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Daen Morrison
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Are doctors overtreating thyroid cancer
One of our stories this week was on thyroid cancer. A study published in the Canadian Medical Association Journal showed the incidence of thyroid cancer is rising more quickly than any other cancer in Canada.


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BriefingWire.com, 12/08/2018 - But to our surprise, the researchers suggest that the staggering 146% increase in the past 12 years is due almost solely to the fact small tumours less than 2 centimeters in diameter are being detected during tests for other problems. And these small tumours, they speculate, may be harmless.

“There is no epidemic of thyroid cancer,” Dr Stephen Hall of the Cancer Research Institute at Queen’s University in Kingston, Ont. told me in an interview.

“The epidemic is in the detection of smaller asymptomatic cancers,” he said.

U.S researchers came to the same conclusion in 2006 in a paper published in the Journal of the American Medical Association titled: “Increasing Incidence of Thyroid Cancer in the United States, 1973-2002”.

The authors concluded: ‘The increasing incidence of thyroid cancer in the United States is predominantly due to the increased detection of small papillary cancers. These trends... suggest that increasing incidencereflects increased detection of subclinical disease, not anincrease in the true occurrence of thyroid cancer.”

All of this could mean that many patients are being overtreated. They’re having their entire thyroid removed when perhaps they either need just part of the gland removed.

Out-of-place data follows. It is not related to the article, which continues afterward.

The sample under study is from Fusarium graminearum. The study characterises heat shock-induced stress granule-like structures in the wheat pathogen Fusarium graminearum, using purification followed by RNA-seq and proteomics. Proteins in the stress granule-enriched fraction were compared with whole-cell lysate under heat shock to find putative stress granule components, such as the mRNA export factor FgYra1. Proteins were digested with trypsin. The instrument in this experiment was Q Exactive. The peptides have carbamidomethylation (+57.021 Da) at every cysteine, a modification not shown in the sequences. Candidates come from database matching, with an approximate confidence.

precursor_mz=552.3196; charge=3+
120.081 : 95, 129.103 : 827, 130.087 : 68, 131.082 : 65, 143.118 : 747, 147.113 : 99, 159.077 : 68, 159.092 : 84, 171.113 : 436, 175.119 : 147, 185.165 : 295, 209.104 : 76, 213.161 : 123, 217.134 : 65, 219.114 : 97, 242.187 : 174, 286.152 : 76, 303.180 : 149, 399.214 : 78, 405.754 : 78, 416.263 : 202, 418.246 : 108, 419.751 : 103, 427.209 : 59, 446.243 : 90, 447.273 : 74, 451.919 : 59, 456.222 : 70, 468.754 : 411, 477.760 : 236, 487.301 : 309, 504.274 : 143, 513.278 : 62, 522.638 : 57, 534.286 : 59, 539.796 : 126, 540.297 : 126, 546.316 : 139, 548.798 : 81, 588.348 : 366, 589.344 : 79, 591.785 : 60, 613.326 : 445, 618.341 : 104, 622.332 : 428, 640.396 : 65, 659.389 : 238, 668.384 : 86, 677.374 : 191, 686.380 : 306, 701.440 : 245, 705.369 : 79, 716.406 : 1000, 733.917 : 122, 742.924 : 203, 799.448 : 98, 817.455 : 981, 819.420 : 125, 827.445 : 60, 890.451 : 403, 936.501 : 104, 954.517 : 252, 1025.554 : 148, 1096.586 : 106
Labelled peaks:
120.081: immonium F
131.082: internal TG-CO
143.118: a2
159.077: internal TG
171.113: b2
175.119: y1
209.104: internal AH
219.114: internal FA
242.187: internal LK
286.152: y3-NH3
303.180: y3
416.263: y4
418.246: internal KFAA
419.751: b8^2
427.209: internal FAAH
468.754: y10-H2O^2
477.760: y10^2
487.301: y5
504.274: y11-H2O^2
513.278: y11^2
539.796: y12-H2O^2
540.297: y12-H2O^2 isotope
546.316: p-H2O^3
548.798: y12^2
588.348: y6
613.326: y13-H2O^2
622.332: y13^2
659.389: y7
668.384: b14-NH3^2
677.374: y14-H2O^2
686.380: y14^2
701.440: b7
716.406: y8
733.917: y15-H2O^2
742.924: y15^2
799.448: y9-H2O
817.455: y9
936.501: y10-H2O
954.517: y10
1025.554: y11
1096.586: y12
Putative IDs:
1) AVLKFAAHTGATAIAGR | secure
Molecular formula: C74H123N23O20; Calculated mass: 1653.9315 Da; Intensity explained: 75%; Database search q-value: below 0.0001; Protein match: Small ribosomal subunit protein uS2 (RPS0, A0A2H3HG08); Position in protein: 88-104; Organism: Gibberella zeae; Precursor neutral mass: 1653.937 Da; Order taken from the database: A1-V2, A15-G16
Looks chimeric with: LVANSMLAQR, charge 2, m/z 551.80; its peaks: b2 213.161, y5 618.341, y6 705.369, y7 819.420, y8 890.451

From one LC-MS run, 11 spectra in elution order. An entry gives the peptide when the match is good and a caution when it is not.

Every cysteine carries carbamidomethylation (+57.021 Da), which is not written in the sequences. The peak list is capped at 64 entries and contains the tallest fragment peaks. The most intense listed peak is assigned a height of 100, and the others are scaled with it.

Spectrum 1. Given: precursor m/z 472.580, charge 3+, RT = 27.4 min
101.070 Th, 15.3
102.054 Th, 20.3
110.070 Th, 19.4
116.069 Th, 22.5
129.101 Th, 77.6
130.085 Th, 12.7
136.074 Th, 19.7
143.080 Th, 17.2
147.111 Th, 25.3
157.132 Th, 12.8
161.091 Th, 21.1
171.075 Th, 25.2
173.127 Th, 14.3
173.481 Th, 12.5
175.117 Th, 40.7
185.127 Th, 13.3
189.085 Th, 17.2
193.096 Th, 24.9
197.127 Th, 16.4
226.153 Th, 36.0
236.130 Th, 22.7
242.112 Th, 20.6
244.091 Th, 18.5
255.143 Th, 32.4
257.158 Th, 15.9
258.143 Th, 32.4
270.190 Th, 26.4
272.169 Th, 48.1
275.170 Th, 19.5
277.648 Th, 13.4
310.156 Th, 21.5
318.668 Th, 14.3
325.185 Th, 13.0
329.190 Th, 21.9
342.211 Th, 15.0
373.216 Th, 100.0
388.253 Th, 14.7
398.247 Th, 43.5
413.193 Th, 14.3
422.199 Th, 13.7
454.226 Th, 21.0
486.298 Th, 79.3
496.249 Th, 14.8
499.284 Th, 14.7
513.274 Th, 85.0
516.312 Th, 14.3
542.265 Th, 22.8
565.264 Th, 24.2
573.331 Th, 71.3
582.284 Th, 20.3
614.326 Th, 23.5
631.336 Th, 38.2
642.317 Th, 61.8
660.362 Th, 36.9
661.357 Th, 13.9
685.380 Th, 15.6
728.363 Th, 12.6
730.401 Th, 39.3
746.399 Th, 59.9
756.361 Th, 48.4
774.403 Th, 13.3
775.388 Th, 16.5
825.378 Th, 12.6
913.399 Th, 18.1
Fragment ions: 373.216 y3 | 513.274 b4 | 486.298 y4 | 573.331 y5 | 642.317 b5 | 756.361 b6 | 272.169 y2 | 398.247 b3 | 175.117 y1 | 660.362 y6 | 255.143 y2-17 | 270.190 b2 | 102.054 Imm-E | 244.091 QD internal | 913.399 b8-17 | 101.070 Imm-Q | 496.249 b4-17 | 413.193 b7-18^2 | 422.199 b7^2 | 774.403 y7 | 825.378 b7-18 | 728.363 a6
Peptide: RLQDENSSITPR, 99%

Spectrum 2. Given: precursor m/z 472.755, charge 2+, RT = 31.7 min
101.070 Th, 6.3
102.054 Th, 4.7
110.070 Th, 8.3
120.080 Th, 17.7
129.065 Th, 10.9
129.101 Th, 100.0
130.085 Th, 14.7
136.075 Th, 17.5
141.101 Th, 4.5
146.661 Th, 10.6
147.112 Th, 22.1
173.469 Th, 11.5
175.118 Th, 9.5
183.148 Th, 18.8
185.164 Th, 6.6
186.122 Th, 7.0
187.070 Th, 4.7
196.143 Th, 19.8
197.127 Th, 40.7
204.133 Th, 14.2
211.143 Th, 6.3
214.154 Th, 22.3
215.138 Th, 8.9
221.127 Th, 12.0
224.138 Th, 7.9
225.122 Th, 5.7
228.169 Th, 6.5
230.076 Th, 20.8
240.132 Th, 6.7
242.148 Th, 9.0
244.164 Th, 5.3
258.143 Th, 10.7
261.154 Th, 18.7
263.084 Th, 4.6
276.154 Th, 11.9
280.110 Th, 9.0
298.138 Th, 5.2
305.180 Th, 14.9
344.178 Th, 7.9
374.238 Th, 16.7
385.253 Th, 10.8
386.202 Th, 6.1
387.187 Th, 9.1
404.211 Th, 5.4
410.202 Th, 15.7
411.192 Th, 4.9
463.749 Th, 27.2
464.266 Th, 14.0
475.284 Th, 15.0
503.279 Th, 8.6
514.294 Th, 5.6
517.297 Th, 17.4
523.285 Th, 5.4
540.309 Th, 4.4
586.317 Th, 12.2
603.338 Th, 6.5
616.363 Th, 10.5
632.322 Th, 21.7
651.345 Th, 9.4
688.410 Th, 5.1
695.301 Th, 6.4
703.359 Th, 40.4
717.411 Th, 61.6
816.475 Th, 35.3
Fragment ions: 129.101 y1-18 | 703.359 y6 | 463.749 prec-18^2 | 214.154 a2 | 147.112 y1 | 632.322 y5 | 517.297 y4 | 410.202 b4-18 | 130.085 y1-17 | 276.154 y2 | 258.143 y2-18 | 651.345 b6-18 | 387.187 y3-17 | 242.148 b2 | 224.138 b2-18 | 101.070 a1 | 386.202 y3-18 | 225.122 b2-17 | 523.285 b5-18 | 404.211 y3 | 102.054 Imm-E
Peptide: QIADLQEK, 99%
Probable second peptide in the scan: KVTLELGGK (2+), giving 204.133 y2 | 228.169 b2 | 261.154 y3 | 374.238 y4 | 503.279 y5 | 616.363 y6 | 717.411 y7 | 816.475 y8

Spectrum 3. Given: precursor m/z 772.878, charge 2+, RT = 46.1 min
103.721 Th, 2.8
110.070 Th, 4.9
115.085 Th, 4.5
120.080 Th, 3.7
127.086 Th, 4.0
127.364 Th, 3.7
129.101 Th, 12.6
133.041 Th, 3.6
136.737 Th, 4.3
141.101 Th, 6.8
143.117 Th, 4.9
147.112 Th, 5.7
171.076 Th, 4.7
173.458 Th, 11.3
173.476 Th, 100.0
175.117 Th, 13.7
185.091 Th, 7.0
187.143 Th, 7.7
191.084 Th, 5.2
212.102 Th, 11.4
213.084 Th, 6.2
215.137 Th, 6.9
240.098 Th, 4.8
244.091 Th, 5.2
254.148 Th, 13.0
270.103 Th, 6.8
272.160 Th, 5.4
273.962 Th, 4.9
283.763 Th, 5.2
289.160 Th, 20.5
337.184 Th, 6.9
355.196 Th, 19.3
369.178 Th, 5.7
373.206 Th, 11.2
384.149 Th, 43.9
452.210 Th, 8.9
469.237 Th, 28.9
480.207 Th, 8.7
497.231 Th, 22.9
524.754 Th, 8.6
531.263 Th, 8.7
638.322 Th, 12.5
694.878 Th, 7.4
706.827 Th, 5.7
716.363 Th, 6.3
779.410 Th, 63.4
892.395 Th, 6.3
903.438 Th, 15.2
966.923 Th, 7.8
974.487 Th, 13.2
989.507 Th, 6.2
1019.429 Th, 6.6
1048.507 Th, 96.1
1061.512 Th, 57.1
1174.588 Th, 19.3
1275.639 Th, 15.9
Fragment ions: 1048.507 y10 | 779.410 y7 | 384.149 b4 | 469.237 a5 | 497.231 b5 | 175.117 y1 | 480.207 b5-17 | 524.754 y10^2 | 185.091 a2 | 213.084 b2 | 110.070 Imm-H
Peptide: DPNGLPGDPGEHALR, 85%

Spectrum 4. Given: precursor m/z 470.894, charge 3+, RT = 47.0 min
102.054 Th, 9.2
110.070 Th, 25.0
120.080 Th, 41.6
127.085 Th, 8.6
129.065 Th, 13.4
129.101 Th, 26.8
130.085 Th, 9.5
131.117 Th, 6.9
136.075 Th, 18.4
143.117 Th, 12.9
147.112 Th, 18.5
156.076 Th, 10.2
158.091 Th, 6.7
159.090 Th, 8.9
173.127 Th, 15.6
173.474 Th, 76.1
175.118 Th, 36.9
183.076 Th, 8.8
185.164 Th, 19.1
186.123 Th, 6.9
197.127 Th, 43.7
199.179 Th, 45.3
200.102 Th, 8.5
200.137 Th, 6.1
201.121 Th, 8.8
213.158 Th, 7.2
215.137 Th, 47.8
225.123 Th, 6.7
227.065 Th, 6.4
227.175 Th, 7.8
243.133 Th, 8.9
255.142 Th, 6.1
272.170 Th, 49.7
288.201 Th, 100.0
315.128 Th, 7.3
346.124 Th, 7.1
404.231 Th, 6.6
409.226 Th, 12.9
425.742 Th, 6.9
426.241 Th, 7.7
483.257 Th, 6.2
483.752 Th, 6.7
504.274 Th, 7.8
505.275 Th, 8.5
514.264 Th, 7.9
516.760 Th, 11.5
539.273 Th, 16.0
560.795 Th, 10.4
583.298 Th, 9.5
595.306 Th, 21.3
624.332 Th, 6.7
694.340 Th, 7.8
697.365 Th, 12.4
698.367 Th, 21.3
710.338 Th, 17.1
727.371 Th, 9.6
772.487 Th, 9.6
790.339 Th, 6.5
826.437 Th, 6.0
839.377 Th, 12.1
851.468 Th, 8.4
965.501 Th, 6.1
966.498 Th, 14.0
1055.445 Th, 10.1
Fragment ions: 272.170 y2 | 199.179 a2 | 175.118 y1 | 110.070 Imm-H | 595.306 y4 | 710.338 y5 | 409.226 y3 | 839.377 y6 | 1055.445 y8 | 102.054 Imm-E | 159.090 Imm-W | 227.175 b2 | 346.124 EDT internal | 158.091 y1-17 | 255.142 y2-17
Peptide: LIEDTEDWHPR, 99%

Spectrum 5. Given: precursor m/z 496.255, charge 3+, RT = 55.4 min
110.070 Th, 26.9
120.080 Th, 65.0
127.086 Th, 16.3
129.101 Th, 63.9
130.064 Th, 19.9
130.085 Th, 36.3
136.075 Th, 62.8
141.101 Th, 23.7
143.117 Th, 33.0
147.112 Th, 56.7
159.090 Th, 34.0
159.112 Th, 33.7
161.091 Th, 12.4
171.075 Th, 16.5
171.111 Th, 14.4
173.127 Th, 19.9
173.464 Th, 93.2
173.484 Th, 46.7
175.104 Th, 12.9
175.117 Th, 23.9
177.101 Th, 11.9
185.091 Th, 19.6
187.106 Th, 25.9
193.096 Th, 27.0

Some, doctors suggest, may not need surgery at all - just watchful waiting, just as they do for some men with low-grade prostate cancer. They would receive regular monitoring to see if the small cancer B17 vitamins grows or remains dormant. 

In fact, the Kingston team from the CMAJ study is planning a new study to see if this treatment idea is a good option. It would be a huge shift in how thyroid cancer is treated.

I have had 3 friends who have undergone surgery to have their thyroids removed. It was a stressful, draining, frightening process. Whether the tumour was small or not, they wanted it gone.

With prostate cancer, the side effects of having their entire prostate removed can be significant - including incontinence and impotence.

With thyroid surgery, most patients recover fully, and with medications, return to an excellent quality of life.

Rita Banach, founder of Thry’vors, the Canadian Thyroid Cancer Survivor Support Group has concerns about the message coming from the new study.

 “Just because a lot of the tumours being found are small doesn’t mean they are harmless and don’t need treatment,” she said.

And she has another worry - by dismissing the rapid growth of thyroid cancer as the result of “over diagnosis” the study authors are detracting from the bigger question: why are so many thyroid tumours taking root in the first place? 

Theories abound on possible triggers, including environmental radiation, pollution and genetics.

Even doctors say that over-detection can’t explain why Ontario has four times the rate of thyroid cancers compared to Prince Edward Island… and double the rate in B.C.

Because thyroid cancer affects a smaller number of people compared to other cancers – the latest numbers suggest it affects 6.6 women per 100,000 and 2.2 per 100,000 men -- there isn’t much research into what triggers it.

Maybe we are picking up more cases because of better diagnostic tests.

Maybe some patients can afford to wait and see if the tumour is growing and surgery is even necessary.

But my question is: why are so many people developing it at all?

 
 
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